1. Optional: Go to http://www.trial-n-error.de/posts/2012/12/31/logitech-k810-keyboard-configurator/ and read about how he did it ;)
  2. Install a compiler
    sudo apt-get install build-essential
  3. Download and extract Mario’s program
    wget http://blog.chschmid.com/media/k810_conf-v0.1.tar.bz2
    tar -jxf k810_conf-v0.1.tar.bz2
    
  4. Compile it
    ./build.sh
  5. Run it
    sudo ./k810_conf -d /dev/hidraw<x> -f on

    You will have to replace <x> by the hid number that was assigned to your keyboard. In my case it is hidraw2. Of course there are more clever ways, but just work through the numbers brute force starting with hidraw0. – Mario’s program is clever enough to detect if it’s not the K810.

71 thoughts on “Logitech K810 + Ubuntu

  1. Vincent

    Hey Christian,

    Many thanks for the write up, from everything which can be found, this was the only tutorial which worked for me.
    The only thing which might be something you want to correct is following:
    sudo bluez-simple-agent xx:xx:xx:xx:xx:xx
    should be:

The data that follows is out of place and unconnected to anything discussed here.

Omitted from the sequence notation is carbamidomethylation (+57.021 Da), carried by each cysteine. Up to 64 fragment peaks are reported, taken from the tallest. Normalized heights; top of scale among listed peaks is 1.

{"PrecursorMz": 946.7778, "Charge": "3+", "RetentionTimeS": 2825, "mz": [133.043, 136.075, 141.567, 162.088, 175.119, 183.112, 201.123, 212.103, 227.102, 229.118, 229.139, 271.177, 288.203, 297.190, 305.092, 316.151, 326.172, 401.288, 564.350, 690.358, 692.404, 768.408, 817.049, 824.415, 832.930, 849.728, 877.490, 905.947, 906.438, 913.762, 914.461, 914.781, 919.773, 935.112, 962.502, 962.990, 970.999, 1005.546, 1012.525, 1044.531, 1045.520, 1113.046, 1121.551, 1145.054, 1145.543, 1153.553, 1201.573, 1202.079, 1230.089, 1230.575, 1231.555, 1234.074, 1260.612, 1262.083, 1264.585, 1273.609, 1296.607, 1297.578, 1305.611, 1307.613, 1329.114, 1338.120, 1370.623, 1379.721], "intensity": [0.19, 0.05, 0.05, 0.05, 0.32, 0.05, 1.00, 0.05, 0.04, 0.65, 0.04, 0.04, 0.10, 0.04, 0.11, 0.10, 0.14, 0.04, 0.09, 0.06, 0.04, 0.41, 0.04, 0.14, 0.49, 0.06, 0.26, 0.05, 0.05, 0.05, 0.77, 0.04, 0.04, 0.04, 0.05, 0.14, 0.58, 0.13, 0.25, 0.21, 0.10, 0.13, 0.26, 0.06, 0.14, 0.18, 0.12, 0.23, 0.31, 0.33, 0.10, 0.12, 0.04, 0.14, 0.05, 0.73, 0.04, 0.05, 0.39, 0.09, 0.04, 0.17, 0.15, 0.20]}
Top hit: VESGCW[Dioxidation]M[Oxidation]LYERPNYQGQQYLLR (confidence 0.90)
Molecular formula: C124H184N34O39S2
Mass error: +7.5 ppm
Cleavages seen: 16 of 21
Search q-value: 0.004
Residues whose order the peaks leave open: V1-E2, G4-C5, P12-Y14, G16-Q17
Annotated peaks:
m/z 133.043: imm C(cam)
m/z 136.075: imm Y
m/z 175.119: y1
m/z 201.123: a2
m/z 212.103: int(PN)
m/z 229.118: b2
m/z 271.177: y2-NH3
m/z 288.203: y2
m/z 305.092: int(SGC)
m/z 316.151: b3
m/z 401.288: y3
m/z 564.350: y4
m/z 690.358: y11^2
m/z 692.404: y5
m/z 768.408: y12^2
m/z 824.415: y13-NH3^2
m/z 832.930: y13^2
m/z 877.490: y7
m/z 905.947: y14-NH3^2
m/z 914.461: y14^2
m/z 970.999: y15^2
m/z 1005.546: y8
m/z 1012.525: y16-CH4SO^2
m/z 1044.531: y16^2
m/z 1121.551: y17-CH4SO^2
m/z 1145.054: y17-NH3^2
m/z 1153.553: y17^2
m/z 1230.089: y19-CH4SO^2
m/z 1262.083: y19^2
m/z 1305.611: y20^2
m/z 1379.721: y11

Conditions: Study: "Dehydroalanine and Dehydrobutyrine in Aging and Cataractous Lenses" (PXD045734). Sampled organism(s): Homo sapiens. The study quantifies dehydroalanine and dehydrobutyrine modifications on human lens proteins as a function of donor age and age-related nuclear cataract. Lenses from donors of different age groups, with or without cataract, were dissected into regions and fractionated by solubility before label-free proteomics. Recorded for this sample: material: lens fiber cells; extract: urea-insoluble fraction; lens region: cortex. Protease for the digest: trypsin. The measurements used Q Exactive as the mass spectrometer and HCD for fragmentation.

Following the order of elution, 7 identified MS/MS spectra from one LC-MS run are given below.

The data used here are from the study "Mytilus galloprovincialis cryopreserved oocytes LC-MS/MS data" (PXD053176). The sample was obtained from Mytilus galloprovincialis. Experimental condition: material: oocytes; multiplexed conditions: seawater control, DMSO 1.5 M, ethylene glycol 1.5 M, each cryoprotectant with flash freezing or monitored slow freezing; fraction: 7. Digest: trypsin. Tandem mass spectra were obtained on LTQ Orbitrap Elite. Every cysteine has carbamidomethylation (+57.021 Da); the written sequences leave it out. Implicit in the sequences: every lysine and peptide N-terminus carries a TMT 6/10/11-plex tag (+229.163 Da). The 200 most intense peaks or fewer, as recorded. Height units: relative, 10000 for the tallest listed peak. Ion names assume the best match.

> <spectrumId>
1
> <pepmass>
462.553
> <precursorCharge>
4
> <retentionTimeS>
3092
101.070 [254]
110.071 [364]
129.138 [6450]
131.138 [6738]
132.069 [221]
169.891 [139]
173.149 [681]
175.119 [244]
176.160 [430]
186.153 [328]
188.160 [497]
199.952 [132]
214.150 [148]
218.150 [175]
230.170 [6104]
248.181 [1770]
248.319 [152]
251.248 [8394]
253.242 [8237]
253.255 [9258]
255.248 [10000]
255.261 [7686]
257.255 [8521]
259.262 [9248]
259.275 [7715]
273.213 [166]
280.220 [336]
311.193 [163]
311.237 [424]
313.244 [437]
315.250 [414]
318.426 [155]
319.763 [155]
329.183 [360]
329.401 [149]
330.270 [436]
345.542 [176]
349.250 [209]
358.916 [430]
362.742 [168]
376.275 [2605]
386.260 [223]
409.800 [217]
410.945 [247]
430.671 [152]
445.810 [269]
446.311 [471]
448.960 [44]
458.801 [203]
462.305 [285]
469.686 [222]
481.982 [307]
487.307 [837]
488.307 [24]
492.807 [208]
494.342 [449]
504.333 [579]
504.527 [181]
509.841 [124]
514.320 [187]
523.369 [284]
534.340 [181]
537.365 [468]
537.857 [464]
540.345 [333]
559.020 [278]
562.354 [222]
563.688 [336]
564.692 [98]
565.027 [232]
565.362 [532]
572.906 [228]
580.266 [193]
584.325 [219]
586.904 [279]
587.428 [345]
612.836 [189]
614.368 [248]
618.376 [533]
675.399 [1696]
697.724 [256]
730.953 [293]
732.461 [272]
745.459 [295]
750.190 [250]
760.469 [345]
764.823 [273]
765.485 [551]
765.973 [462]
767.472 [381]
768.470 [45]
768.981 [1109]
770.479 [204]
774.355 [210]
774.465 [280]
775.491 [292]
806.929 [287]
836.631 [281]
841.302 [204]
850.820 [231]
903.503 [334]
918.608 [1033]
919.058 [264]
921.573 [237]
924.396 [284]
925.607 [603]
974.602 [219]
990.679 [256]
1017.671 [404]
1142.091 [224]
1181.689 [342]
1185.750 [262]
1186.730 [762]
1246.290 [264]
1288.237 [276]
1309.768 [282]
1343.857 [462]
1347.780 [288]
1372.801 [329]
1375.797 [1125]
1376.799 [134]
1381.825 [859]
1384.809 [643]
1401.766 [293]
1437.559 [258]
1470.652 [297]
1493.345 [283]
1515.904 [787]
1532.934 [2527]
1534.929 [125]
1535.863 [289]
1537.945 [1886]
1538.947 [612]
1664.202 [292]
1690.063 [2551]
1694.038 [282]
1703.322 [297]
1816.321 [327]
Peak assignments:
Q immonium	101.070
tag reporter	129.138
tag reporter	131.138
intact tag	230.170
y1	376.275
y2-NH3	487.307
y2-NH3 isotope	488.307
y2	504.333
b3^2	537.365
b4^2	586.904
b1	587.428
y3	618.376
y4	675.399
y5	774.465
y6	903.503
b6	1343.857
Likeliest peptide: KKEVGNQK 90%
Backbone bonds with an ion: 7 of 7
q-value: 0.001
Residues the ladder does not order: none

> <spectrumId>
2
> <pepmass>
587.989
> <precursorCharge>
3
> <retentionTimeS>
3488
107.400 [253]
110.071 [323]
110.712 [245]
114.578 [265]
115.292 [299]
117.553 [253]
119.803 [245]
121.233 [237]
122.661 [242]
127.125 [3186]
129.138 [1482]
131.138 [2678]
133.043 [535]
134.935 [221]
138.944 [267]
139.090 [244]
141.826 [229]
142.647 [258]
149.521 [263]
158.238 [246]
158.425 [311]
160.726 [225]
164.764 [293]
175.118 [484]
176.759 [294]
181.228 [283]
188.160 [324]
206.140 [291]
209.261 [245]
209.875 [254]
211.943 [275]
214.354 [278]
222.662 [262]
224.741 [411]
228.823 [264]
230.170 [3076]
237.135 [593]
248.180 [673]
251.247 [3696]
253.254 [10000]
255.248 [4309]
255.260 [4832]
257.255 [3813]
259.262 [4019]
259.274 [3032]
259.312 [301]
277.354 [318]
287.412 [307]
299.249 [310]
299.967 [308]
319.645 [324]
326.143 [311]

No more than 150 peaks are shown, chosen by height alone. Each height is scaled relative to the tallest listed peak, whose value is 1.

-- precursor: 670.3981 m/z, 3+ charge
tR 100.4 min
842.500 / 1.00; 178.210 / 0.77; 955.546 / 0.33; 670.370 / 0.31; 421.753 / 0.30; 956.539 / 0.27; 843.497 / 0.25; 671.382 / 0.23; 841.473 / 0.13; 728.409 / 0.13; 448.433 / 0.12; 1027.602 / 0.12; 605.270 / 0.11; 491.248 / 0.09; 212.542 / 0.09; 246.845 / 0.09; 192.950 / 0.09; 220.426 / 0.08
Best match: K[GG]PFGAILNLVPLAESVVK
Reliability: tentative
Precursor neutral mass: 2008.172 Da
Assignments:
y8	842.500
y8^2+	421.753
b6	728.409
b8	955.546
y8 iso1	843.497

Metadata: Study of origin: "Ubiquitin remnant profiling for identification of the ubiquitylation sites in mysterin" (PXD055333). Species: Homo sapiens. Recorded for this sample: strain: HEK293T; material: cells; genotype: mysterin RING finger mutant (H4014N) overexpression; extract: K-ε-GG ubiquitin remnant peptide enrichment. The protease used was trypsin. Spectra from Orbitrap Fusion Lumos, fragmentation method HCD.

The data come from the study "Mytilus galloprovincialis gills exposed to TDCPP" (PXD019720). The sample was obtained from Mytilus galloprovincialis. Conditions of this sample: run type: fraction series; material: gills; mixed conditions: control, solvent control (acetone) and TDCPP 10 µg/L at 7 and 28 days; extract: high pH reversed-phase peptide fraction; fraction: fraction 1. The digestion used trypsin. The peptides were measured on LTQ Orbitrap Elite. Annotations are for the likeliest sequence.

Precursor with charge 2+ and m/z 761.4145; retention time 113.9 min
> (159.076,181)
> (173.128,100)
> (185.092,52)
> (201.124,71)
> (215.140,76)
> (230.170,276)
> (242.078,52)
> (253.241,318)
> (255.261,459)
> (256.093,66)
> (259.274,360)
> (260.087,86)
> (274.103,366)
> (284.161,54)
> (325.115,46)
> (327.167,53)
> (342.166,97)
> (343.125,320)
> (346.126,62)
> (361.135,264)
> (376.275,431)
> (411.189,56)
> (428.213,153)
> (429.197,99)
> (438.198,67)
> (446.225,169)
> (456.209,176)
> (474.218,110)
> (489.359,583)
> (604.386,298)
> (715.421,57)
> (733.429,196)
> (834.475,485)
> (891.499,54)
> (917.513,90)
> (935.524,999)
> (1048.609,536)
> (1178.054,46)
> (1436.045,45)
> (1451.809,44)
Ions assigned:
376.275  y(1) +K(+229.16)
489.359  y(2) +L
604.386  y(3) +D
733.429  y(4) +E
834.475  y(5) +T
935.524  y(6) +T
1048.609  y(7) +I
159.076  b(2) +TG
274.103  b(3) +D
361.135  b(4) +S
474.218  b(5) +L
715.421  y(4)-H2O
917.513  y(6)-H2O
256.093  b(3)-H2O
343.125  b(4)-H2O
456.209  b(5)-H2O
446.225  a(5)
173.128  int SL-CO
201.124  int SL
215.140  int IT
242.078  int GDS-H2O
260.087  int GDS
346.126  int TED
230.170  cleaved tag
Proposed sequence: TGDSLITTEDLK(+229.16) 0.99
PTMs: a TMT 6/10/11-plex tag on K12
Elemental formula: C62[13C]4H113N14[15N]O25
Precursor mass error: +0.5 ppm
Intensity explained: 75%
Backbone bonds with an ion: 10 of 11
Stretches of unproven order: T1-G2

sudo bluez-simple-agent hci0 xx:xx:xx:xx:xx:xx

    Thanks again!

    Reply
    1. Christian M. Schmid (Post author)

      Thanks for your comment! You are absolutely right, the hci0 was missing, thanks for pointing that out to me! I fixed it in the original post.

      Reply
  2. John Weiner

    I was able to get my Ligitech 810 keyboard installed per your procedure. I am not sure what blueman does, however, or the start menu is (I am fairly inexperienced with Ubuntu). When I boot up 13.10, I get the bluetooth icon in the upper right corner and the bluetooth adapter is recognized without problems.

    Reply
    1. Christian M. Schmid (Post author)

      Sorry, if it wasn’t clear. I meant the Ubuntu dash. Blueman is just a “more powerful” bluetooth manager than the Ubuntu default.

      Reply
  3. John Weiner

    Yes, I more or less figured out what you meant; and I am pleased to see that you confirm it. The only small problem I have now sometimes is that the keyboard seems to go to sleep (or something) if one does not type on it after a certain short period of time. I keep getting a little warning message on the Ubiquity GUI saying that the keyboard battery is dangerously low. Typing a key seems to wake it up and the message goes away until the next time.